Consumers with poor credit scores pay more for auto insurance – HB 4127 proposes to eliminate this discriminatory practice
Should credit-scoring be banned from the auto insurance pricing process in Michigan? I feel strongly that it should. I’ve compared credit scoring to legalized discrimination, and believe it has no place in determining how much people should pay for No Fault auto insurance in this state.
“Credit-scoring” is when an auto insurer uses a consumer’s credit score or credit information to determine what price to charge the consumer for auto insurance.
Under existing Michigan law, credit-scoring is perfectly legal, even though the process has been stopped in many other states.
But Rep. Sherry Gay-Dagnogo (D-Detroit) thinks that should change. Rep. Gay-Dagnogo believes Michigan should join the growing number of states that have stopped using credit scoring in determining auto insurance prices: “A person’s credit score has absolutely nothing to do with how they drive, but their score can dramatically affect their auto insurance rate – this is simply unacceptable,” she said in a February 4 statement on the Michigan House Democrats website.
No doubt Rep. Dagnogo has seen the studies (see below) showing that credit-scoring causes consumers with poor credit to pay more for auto insurance than consumers with good credit, even when the driving records and accident claims history is otherwise the same.
Poor people just end up paying more. And that hurts people who live in cities like Detroit. In fact, the disproportionate impact of credit scoring has a huge impact on pricing and affordability of auto No Fault insurance in impoverished cities like Detroit and Flint, where a large number of the population is low income and falls within federal poverty guidelines.
On February 3, 2015, Rep. Gay-Dagnogo introduced House Bill 4127, which seeks to eliminate credit-scoring from the auto insurance pricing process in Michigan. Specifically, HB 4127 proposes the following:
“An insurer [including an auto insurer] shall not use credit information or an insurance score to determine premium installment payment options and availability.”
Not surprisingly, HB 4127 would leave intact the existing prohibition on using credit-scoring “to deny, cancel or nonrenew a personal insurance policy …” (MCL 500.2153)
Important terms of credit scoring
When talking about the Insurance Code’s rules on credit-scoring – and about the proposals to get rid of credit-scoring – it’s important to clarify what the important terminology means:
- “Credit information” constitutes “any credit-related information derived from a credit report, found on a credit report itself, or provided on an application for personal insurance.” (MCL 500.2151(c))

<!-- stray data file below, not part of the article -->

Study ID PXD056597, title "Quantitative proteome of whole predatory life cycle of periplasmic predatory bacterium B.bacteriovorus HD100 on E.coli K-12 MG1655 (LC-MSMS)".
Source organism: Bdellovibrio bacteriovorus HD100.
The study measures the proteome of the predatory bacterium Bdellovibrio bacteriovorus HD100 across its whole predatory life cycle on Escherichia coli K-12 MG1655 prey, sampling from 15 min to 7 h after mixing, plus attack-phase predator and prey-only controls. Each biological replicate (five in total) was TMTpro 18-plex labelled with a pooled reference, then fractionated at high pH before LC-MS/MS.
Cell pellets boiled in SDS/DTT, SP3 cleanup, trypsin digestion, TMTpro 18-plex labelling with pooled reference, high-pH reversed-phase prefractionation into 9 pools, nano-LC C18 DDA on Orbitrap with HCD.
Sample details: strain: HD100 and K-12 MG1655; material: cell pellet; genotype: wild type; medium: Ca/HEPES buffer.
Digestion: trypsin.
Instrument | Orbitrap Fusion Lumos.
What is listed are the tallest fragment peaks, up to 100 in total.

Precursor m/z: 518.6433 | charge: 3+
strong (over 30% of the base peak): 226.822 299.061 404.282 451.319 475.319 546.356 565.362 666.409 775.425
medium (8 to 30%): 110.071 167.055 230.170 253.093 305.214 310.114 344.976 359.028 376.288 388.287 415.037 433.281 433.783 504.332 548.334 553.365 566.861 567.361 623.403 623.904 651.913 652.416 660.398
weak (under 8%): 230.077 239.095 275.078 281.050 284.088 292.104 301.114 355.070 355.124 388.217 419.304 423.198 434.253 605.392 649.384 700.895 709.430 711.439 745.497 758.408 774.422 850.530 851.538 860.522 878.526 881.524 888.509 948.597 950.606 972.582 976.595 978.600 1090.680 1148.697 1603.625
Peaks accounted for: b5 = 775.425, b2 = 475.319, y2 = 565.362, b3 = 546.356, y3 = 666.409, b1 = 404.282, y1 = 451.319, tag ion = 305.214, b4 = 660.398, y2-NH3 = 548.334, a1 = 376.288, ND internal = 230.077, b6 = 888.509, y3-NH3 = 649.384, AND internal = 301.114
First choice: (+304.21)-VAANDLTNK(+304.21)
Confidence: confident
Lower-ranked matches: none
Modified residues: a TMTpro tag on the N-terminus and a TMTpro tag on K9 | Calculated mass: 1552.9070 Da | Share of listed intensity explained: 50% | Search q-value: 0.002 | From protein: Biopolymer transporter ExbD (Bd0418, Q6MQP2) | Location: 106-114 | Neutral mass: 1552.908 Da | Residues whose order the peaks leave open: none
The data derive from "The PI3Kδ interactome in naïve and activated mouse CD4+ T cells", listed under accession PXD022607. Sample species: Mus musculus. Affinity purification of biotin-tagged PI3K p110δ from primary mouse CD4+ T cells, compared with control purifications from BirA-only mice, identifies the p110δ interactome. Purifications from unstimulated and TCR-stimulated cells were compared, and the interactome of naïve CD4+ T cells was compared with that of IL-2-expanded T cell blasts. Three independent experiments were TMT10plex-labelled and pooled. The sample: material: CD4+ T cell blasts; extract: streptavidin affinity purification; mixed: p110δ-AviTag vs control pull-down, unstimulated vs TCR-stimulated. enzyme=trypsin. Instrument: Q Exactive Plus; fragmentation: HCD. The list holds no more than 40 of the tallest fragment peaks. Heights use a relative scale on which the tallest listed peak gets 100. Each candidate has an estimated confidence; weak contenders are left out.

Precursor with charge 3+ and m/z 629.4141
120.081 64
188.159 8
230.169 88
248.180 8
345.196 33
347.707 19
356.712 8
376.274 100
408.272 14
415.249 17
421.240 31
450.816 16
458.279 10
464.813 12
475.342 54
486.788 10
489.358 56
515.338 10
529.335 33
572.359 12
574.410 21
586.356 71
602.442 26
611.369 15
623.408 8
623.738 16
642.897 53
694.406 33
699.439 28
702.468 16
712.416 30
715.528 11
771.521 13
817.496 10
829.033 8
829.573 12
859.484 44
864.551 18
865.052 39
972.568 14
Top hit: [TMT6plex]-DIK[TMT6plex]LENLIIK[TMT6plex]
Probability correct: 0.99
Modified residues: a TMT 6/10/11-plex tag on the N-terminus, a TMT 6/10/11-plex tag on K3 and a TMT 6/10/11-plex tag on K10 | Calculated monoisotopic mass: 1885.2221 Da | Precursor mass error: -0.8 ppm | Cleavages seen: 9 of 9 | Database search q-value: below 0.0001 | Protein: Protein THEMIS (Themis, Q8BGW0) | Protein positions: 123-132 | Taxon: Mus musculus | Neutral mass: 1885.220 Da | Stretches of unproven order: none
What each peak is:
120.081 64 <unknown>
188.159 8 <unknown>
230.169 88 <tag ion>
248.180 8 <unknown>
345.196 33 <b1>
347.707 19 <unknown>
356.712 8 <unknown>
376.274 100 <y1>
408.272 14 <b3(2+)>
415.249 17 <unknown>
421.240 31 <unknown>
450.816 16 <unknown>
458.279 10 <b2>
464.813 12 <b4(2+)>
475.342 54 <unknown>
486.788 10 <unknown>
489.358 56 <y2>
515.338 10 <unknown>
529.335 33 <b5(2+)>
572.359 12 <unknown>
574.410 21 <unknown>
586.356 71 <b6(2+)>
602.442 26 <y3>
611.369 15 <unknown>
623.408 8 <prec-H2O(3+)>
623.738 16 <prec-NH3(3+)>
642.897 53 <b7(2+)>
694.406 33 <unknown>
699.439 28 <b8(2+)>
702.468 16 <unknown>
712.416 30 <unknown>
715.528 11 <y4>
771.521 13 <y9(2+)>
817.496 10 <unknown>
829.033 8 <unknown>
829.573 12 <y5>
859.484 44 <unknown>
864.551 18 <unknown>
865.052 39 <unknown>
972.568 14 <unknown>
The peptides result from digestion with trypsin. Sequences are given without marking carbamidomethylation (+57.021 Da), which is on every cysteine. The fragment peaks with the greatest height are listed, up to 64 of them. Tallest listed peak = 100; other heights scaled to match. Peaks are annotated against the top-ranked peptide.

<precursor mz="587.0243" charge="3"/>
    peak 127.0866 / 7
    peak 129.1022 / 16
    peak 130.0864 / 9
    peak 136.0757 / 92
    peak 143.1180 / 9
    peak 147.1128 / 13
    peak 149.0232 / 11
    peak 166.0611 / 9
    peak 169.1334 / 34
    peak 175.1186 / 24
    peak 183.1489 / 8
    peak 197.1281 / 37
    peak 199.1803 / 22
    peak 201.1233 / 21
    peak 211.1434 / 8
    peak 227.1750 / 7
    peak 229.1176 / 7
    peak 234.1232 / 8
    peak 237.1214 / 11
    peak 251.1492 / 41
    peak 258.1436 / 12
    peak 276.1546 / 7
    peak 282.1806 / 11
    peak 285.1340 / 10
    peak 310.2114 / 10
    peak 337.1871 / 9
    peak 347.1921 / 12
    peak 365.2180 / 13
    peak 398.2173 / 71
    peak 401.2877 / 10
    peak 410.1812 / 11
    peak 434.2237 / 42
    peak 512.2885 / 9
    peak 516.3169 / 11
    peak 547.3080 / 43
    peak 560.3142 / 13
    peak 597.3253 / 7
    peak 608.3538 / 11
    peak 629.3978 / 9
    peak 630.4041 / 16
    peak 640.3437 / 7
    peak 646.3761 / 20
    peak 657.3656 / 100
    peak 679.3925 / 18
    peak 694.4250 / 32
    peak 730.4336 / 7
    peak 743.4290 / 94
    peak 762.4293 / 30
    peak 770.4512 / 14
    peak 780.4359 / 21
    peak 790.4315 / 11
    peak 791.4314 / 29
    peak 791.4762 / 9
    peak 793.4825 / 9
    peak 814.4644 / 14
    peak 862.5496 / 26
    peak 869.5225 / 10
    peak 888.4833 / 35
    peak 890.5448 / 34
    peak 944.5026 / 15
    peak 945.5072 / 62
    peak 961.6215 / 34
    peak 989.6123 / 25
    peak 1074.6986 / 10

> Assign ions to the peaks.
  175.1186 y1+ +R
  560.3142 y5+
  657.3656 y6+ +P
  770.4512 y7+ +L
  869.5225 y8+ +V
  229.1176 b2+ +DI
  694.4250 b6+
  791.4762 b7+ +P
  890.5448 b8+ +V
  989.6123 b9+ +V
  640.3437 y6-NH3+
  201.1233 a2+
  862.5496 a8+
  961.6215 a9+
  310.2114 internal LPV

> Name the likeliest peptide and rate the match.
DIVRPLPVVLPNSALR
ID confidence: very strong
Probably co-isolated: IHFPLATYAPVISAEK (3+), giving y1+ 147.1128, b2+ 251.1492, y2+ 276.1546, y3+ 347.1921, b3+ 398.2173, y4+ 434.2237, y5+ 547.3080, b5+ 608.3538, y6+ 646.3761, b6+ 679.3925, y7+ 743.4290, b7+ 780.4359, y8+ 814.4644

- Similarly, an “insurance score” is “a number or rating that is derived from an algorithm, computer application, model, or other process that is based in whole or in part on credit information for the purposes of predicting the future insurance loss exposure of an individual applicant or insured.” (MCL 500.2151(e))
Problems with credit scoring
Studies have shown that credit-scoring (i.e., an auto insurance company’s use of a person’s credit score to set prices) results in higher auto insurance prices for consumers with poor credit.
For example, a 2014 study showed that consumers with poor credit paid approximately 116% more with Allstate; 80% more with Farmers; 48% more with Progressive; and 45% more with State Farm. (See: “How do credit scores punish Detroit residents when paying for auto insurance?”)
Similarly, in a previous study by the Consumer Federation of America, it was revealed that auto insurance prices for State Farm and Allstate were on average 127% and 39% higher, respectively, for consumers with poor credit scores as compared to the prices charged to consumers with excellent credit scores. (See: “Why State Farm and Allstate will charge you more for auto insurance if you have a poor credit score.”)
Recent history of credit scoring
In 2010, the Michigan Supreme Court ruled in Insurance Institute of Michigan, et al., v. Commissioner, Michigan Office Of Financial and Insurance Services (#137400), that Michigan’s Insurance Code did not prohibit auto insurance companies’ use of credit scoring in their rate-setting process.
In 2013, the Insurance Code was amended to specifically allow insurers’ use of credit-scoring (“[C]redit information and an insurance score may be used to determine premium installment payment options and availability …”)(See MCL 500.2153)
However, certain requirements, including, but not limited to the following, must be met: Disclosure of credit-scoring; and, prohibition against using gender, ethnicity or religion in calculating a person’s insurance score.
It’s a hot topic
In just six short weeks of the 2015-16 legislative session, HB 4127 is already the second bill proposing to prohibit auto insurance companies from using credit-scoring to set prices for consumers.
The other bill is House Bill 4117 (introduced on January 29, 2015, by Rep. Alberta Tinsley-Talabi (D- Detroit) which proposes to abolish the practice of credit-scoring as “an unfair method of competition and an unfair or deceptive act or practice in the business of insurance.”